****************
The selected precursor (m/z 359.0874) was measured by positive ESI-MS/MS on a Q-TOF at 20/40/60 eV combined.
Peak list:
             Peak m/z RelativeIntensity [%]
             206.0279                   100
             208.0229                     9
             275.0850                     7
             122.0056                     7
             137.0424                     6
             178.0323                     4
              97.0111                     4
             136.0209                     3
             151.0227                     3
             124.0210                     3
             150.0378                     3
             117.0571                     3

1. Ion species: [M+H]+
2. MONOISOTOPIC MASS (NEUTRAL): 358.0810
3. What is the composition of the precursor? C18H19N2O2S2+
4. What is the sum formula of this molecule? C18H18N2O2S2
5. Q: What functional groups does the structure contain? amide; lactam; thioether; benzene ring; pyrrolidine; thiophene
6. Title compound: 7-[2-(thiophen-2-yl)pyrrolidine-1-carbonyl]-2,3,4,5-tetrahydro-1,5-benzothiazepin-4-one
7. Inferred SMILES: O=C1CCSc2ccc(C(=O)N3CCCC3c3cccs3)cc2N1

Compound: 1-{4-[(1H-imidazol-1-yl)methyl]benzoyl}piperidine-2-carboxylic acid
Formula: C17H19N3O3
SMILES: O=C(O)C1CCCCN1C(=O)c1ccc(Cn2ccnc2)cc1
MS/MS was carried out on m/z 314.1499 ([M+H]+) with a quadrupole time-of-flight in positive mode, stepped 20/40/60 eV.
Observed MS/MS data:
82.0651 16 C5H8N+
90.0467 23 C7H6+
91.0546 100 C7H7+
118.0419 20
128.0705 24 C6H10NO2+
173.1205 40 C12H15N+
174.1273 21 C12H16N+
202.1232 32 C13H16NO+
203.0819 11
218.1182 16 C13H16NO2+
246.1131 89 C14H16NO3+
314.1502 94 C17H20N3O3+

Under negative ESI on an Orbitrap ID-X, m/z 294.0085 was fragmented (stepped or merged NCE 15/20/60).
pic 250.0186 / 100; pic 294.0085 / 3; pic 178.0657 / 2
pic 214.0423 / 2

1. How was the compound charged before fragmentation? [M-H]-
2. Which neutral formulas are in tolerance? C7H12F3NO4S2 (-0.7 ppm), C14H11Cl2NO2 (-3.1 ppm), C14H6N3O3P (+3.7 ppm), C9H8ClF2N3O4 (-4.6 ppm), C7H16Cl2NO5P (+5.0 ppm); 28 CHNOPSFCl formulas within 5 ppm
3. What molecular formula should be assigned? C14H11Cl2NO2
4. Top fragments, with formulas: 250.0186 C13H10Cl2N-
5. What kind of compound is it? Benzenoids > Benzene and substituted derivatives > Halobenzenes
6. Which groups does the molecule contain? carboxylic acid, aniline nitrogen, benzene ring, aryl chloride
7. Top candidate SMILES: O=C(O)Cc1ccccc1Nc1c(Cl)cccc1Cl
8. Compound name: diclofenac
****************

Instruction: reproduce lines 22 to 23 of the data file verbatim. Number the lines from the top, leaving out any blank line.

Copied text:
7. Inferred SMILES: O=C1CCSc2ccc(C(=O)N3CCCC3c3cccs3)cc2N1

Compound: 1-{4-[(1H-imidazol-1-yl)methyl]benzoyl}piperidine-2-carboxylic acid